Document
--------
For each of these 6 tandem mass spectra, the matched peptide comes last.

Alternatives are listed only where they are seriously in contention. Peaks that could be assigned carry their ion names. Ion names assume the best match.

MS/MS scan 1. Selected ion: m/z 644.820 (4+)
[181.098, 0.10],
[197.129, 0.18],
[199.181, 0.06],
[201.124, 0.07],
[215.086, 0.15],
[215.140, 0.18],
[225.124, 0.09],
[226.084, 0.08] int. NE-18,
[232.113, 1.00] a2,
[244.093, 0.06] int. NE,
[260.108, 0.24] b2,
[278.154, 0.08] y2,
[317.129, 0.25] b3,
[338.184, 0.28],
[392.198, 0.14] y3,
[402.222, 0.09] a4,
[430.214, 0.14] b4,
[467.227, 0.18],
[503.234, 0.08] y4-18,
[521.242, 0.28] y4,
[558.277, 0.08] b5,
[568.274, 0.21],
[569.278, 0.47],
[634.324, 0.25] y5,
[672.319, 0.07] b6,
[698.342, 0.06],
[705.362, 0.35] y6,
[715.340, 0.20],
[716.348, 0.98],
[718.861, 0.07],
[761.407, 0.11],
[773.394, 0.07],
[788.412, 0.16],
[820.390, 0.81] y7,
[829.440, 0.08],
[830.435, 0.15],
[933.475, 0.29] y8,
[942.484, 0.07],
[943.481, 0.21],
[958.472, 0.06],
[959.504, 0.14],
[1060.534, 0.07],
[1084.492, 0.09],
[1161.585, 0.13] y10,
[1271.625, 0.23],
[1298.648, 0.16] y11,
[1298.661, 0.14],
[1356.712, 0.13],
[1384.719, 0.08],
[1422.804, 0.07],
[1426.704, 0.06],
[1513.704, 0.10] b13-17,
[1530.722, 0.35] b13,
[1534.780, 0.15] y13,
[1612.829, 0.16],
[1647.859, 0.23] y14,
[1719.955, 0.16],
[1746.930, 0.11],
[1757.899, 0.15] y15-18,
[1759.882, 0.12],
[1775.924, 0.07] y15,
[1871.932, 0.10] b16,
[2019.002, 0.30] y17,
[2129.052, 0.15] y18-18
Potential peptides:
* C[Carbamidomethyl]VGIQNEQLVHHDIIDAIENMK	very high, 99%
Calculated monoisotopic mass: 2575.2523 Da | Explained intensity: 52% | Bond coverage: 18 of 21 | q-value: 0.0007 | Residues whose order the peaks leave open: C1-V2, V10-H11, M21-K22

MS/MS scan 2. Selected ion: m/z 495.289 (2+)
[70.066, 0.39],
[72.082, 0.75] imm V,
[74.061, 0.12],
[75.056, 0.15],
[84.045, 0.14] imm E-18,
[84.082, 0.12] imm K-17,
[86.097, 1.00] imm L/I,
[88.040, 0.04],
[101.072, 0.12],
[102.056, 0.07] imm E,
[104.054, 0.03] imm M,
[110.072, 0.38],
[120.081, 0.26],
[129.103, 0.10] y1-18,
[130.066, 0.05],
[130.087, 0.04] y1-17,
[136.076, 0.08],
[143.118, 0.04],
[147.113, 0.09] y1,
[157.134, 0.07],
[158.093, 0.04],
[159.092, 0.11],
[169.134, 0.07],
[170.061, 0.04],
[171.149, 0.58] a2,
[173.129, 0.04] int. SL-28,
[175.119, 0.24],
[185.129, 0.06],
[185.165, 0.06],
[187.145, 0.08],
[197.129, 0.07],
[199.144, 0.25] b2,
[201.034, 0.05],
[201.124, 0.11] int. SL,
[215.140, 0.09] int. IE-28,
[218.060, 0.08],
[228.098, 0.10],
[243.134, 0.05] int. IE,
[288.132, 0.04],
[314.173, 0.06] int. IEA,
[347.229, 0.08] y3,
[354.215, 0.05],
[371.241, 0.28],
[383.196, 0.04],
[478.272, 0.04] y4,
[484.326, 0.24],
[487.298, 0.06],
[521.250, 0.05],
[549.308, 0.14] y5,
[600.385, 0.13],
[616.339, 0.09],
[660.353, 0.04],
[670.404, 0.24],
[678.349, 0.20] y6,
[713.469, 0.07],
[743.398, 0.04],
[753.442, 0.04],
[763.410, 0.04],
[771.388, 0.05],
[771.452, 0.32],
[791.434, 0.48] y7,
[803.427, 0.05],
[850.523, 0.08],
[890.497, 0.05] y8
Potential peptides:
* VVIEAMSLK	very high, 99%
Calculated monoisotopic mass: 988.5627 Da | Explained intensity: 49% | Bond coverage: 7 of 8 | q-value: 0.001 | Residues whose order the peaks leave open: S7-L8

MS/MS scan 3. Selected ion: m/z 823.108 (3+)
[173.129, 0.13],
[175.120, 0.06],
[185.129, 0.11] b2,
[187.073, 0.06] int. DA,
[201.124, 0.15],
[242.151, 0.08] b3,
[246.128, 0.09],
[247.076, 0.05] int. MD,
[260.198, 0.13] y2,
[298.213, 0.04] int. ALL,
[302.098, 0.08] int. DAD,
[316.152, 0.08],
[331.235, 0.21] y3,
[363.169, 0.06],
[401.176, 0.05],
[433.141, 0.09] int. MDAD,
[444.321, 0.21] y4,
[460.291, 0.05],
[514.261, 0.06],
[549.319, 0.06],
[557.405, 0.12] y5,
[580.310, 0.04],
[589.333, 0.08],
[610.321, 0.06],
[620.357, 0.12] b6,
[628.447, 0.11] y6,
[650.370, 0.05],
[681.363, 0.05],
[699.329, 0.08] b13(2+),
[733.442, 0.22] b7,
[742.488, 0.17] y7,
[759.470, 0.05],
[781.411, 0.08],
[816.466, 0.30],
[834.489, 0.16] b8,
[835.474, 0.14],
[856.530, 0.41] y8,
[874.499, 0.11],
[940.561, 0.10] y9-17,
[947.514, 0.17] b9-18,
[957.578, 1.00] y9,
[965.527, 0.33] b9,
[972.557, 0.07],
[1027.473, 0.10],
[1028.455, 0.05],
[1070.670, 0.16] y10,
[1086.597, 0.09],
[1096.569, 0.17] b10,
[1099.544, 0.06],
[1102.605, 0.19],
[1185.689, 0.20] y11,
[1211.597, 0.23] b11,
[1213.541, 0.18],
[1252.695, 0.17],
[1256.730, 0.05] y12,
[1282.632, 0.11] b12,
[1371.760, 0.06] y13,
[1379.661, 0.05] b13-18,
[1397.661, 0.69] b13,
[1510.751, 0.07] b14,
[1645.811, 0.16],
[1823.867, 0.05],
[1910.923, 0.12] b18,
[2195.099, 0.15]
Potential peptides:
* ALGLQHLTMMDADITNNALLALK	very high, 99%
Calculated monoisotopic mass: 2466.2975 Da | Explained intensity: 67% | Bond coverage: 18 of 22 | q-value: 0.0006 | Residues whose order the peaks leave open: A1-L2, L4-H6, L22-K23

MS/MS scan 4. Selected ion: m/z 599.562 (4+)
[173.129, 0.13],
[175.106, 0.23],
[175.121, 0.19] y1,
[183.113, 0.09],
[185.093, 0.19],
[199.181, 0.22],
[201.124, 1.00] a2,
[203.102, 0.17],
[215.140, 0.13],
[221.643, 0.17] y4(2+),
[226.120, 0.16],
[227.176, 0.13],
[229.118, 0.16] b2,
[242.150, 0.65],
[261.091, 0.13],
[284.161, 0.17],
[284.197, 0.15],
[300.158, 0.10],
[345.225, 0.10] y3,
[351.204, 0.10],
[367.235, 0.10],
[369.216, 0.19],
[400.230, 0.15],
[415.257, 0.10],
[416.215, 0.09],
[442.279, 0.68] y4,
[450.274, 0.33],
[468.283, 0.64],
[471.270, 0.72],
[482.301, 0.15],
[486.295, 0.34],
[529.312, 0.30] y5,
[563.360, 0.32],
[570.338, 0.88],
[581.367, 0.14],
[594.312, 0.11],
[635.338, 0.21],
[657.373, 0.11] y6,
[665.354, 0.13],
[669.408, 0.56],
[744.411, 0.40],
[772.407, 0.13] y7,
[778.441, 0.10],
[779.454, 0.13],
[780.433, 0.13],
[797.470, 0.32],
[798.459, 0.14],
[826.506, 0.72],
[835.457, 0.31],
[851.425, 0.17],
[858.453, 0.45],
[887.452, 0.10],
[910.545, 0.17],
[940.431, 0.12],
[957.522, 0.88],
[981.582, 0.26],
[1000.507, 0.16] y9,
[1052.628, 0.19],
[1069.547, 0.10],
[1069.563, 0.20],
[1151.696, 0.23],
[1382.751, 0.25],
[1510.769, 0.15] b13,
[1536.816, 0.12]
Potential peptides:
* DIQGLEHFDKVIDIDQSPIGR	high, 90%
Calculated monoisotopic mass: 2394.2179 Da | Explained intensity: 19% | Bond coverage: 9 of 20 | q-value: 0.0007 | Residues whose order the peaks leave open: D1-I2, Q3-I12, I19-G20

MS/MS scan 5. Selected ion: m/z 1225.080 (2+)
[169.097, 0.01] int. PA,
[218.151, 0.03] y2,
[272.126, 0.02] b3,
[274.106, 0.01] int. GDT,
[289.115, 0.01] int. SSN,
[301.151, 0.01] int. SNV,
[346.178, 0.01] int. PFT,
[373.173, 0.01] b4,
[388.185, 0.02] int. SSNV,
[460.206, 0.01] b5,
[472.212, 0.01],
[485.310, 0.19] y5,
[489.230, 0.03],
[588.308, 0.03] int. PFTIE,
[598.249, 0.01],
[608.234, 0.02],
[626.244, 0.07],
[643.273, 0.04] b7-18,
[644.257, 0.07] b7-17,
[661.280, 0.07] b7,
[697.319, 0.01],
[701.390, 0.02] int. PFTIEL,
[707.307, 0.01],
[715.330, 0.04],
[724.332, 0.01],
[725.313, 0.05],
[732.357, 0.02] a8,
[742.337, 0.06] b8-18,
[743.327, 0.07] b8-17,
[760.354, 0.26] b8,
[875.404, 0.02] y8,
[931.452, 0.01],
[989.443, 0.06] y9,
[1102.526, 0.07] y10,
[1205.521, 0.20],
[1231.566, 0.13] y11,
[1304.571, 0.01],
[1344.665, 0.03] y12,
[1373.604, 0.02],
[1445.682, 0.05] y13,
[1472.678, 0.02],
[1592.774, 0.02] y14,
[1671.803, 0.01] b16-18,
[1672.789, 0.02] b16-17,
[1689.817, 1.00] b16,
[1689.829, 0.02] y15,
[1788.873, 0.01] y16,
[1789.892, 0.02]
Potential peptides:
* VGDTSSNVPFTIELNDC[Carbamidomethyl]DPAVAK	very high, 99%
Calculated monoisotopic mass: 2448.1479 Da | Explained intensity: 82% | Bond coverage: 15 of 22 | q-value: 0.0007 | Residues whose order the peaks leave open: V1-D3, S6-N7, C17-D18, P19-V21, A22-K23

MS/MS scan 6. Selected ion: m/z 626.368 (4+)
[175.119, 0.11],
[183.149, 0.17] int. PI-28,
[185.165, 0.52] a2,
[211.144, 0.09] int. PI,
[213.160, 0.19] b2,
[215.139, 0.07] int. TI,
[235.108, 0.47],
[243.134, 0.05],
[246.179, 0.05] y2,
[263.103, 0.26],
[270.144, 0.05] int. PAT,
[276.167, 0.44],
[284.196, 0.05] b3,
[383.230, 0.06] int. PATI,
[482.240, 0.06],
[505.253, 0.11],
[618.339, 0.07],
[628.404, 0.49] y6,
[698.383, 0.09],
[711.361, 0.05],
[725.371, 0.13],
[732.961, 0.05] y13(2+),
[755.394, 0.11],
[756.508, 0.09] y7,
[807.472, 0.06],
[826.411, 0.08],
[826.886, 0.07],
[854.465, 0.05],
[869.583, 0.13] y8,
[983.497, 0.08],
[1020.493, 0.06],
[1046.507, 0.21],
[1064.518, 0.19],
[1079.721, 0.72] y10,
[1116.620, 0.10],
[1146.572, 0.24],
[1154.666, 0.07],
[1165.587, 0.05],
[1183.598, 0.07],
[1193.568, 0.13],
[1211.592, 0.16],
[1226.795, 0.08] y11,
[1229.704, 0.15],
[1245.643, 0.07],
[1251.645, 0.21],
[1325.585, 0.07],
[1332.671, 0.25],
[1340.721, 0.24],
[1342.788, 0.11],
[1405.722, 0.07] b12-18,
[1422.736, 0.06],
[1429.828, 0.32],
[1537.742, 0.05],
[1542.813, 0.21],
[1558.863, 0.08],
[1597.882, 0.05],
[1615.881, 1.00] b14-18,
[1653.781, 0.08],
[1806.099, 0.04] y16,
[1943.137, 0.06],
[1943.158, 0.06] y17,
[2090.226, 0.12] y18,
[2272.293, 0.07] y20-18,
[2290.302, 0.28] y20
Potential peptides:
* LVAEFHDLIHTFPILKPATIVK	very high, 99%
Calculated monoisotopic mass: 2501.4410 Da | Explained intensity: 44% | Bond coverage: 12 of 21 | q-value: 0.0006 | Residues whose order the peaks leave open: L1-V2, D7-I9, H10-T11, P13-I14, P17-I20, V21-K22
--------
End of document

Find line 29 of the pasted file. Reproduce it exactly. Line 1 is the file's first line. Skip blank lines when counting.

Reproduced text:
[698.342, 0.06],